Employment Based Visas

Every fiscal year, approximately 140,000 employment-based immigrant visas are made available to qualified applicants under the provisions of US immigration law. Employment based immigrant visas are divided into five preference categories. These five preference categories include priority workers and persons with extraordinary ability, professionals holding advanced degrees and persons of exceptional ability, skilled workers, professionals, and unskilled workers, certain special immigrants, and immigrant investors.  Certain spouses and children may accompany or follow-to-join employment-based immigrants. Based on your approved petition, your spouse and minor unmarried children, younger than 21, may apply for immigrant visas with you. Like you, they must fill out required application forms, obtain required civil documents, pay the required fees, and undergo medical examinations.  To be considered for an immigrant visa under some of the employment-based categories listed above, the applicant’s prospective employer or agent must first obtain a labor certification approval from the Department of Labor. Once received (and if required), the employer must then file an Immigrant Petition for Alien Worker, Form I-140, with the U.S. Citizenship and Immigration Services (USCIS) for the appropriate employment-based preference category. However, persons with extraordinary abilities category may file their own petitions. Employment based immigrant visa cases take additional time […]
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What to Expect When Crossing the Border

Holiday travel can be stressful if travelers do not plan ahead of time. With the holiday season in full swing, it is important to be prepared before you depart for your holiday travel destination. Everyone arriving at a port of entry to the US is subject to inspection by Customs and Border Protections officers for compliance with immigration, customs, and agriculture regulations. The more international travelers know about what to expect, the easier and quicker the process becomes.  For example, travelers should prepare for the inspection process before arriving at the inspection booth. Travelers should have their crossing documents available for inspection and should be prepared to declare all items acquired abroad. All travelers arriving at the US-Canada border, including US and Canadian citizens, need to present documentary proof of citizenship. These documents include a Passport, U.S. Passport Card, trusted traveler card (NEXUS, Global Entry, SENTRI or FAST), Permanent Resident Card or an Enhanced Drivers License. Children under the age of 16 can present an original or copy of their birth certificate to border officials. Members of the traveling public should consult the CBP website, apps.cbp.gov/bwt, to monitor border wait times at ports of entry. This information is updated hourly […]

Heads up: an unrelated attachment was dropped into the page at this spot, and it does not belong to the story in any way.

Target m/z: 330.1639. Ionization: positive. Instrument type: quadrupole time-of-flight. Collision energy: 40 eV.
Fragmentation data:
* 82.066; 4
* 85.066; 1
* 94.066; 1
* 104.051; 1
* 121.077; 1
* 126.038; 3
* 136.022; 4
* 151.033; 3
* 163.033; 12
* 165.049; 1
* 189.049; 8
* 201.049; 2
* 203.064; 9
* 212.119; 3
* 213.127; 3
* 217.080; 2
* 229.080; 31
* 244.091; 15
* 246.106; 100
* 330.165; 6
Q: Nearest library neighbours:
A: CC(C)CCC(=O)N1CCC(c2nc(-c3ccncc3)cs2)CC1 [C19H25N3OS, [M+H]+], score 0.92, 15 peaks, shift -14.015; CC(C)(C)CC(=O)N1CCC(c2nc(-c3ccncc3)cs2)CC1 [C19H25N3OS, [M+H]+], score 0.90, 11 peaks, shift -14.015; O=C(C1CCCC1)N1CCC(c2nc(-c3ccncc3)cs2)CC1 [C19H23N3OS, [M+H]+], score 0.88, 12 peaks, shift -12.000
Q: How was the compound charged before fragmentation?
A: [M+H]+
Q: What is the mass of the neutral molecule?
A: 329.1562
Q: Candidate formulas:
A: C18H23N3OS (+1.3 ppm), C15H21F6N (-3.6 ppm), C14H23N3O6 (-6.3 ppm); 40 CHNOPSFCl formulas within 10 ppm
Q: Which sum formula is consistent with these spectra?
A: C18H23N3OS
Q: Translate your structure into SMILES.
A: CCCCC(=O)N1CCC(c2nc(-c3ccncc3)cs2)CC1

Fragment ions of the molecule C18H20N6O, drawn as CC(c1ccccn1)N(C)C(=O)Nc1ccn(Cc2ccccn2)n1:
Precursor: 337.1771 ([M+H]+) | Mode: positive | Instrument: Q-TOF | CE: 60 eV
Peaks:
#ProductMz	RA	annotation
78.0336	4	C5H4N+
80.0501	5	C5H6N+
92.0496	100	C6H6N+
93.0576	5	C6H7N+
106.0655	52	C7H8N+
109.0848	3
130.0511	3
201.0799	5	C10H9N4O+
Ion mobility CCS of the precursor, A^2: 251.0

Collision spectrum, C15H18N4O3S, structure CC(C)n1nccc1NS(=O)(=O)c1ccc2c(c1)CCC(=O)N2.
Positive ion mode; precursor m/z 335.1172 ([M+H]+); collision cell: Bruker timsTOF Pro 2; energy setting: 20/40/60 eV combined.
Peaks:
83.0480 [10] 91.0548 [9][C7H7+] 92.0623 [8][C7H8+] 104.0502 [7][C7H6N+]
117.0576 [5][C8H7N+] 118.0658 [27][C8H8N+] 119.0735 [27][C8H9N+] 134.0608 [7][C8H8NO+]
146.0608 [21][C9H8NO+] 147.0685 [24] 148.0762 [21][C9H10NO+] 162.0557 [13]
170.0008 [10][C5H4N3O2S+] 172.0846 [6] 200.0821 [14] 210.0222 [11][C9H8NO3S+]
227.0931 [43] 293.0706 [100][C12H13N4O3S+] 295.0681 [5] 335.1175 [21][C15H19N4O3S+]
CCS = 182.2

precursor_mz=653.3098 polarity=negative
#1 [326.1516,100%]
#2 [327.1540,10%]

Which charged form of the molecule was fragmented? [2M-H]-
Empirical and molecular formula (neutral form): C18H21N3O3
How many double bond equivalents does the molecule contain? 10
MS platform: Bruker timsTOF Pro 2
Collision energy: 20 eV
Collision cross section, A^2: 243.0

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B Visa: What is it? What can you do with it?

In general, when a citizen of a foreign country wishes to enter the United States, the foreign national must first obtain a visa. The visa allows a foreign national to travel to a U.S. port of entry and request permission of a U.S. immigration official to enter the United States. While Canadian Citizens are required to present a valid passport at the port of entry, they typically do not need a visa to enter the United States directly from Canada for the purposes of visiting or studying...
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USCIS Proposes Filing Fee Increases

On November 14, 2019, United States Citizenship and Immigration Services (USCIS) issued a proposed regulation, which would substantially increase the filing fees for many types of immigration benefits. The agency’s notice of proposed rulemaking, which is published in the Federal Register, explains that the proposed regulation would increase costs for most petitioners and applicants...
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Tips for Doing Business in the U.S.

The B-1 Business Visitor Category The B-1 nonimmigrant visa category allows certain visitors to enter the U.S. for limited and specific business activities.  B-1 visitors cannot engage in any activity or perform a service that would constitute local employment for hire within the U.S., and the category is not meant for extended, long-term activity. What can I do as a B-1 Business Visitor? Generally, business activities performed in the U.S. are directly connected with and part of (or “necessary and incidental” to) the B-1 visitor’s regular work abroad.  This covers a wide range of activities such as: Attending and participating in scientific, educational, professional, or business meetings, conventions, conferences, or seminars; Consulting with business associates; Engaging in negotiations and executing contracts; Taking orders for goods produced and located outside the U.S. (NOTE:  B-1 Visitors can NOT complete or fill the actual order while in the U.S.); Researching options for opening a business in the U.S. (such as locating or entering into a lease for office space). A business visitor may also come to the U.S. to secure funding for a new business.  However, after securing the funding, the person cannot remain in the U.S. to start actual business operations or […]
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